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FCA annual meeting brings county and community together
By Tina Richards
Crime prevention was the focus of the Foothill Communities Association annual meeting, sharing the limelight with updates on North Tustin activities from OC Parks, Public Works, East Orange County Water District, and issues raised by residents.
The March 4 meeting highlight was a keynote address by Orange County Superior Court Judge Cheri Pham. She noted that crime is on the increase in Orange County (although down slightly in North Tustin), and attributed that rise to reforms in the state criminal justice system that required 30,000 prisoners to be released over two years to combat overcrowding, moving non-violent offenders to local jails and reducing a number of felonies to misdemeanors.
Juvenile offenders of serious crimes, she said, are now less likely to be tried in adult court, making them eligible for release at age 25. Many other non-violent offenders had their sentences reduced and became subject to early parole. While Pham reported that there is no data yet on whether or not justice system reform has impacted crime rates, she clearly believes that it has.
Defense, the best offense
Sheriff’s Department Crime Prevention Specialist Anitu Pattanaik offered tips to avoid being a crime victim. As residential and vehicle burglaries are the predominant form of malfeasance in North Tustin (and surrounding areas), Pattanaik stressed that locking doors and windows, keeping garages closed, and removing valuables from cars are obvious deterrents. She also noted that environmental design – lighting, motion sensors, and keeping large shrubbery trimmed and away from porches and windows – makes it harder for a perpetrator to get into your home unnoticed.
Package thefts, too, are on the rise. The sheriff’s department recommends having them shipped to another location so they will not sit unattended on your porch, asking for a signature upon receipt, using Amazon lockers, or tracking packages using internet tools. To prevent mail theft, Pattanaik warned residents to never leave outgoing mail in the mailbox or put the red flag up. “It is,” she said, “a red flag for thieves who recognize that a lot of outgoing mail contains checks.”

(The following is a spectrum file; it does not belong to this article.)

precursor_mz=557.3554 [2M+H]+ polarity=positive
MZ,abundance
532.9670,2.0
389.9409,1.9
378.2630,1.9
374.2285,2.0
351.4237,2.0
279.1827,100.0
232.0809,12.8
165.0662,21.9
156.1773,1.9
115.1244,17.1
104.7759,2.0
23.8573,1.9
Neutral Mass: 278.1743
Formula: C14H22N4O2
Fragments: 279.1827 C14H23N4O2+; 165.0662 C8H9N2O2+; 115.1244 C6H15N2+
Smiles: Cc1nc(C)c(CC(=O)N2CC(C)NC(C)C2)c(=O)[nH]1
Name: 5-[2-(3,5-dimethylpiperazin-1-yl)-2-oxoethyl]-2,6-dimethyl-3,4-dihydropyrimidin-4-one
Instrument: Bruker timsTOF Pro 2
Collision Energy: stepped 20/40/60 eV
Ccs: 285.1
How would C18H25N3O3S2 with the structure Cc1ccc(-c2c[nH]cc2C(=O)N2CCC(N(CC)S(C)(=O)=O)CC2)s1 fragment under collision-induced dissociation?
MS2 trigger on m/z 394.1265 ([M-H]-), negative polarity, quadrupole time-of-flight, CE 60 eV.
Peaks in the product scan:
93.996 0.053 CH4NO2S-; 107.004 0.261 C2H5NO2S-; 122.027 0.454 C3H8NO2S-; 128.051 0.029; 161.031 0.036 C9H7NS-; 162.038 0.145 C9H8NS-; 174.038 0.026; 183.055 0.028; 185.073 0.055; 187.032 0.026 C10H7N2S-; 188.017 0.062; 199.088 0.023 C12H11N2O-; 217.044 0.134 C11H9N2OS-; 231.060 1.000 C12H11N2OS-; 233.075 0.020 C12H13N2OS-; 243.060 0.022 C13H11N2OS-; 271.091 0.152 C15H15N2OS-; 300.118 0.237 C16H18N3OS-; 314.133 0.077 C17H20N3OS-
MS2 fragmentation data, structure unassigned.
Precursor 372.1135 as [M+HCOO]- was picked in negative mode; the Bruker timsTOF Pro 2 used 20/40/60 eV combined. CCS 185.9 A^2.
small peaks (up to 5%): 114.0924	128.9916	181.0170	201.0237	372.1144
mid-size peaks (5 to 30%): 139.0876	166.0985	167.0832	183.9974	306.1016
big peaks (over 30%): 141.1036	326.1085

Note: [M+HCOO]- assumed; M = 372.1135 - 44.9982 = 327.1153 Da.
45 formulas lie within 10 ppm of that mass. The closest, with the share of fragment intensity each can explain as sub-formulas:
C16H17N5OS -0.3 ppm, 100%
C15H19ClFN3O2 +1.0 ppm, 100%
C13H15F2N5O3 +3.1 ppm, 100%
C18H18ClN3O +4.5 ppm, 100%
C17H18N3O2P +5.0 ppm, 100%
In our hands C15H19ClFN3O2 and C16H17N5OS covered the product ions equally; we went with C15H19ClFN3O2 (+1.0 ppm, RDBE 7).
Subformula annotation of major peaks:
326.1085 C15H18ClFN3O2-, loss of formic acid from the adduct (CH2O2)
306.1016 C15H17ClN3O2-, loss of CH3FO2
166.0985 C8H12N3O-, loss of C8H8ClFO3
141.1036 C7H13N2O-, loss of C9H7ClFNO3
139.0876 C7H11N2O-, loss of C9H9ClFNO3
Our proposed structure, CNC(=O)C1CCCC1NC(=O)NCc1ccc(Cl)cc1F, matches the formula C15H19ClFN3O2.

Beyond criminality, residents raised issues that, while not necessarily illegal, are annoying: overflow parking on residential streets from apartment buildings in Santa Ana; mountain bikers seen in Peters Canyon Park after hours; homes obscured by weeds; potholes created by heavy rain. FCA President Rick Nelson assured meeting attendees that the association would look into those complaints or refer them to the proper governing agencies.
Who ya gonna call?
Representatives from OC Public Works stressed that complaints (potholes, code enforcement) can be filed and tracked on the department’s website.
Lisa Ohlund of the East Orange County Water District reported that both src=”https://fcahome.org/wp-content/uploads/2019/05/Louise-Records.jpg”> Irvine Lake and Peters Canyon Lake are filling up, and that Prado Dam is releasing 3,500 cubic feet per second. “This is a great year for water in California,” she said. “Water is getting into the ground. We plan for seven dry years out of every ten, and this is a welcome wet year.”
She also said that a report on the district’s septic tank conversion project will be presented to its board of directors in April, and that residents would be welcome to attend.
Scott Thomas of OC Parks provided an update on the planned park at Crawford Canyon and Newport Avenue. Yes, he assured residents, it will be a park. The developer of the Clearwater Senior living residences has promised to spend $850,000 on the park, in exchange for entitlements to build the facility. The developer can either give that money to the county for park construction, or create the project himself. Clearwater has until July to let the county know which option it wants to pursue. Until that time, there’s nothing to do but wait.
The Foothills Community Association was organized as the Foothill Home Owners Association in 1964 to protect the interests of the residents. The HOA converted to non-profit corporation in 1973
Foothill Communities Association, Inc. P.O.Box 261, Tustin, California 92781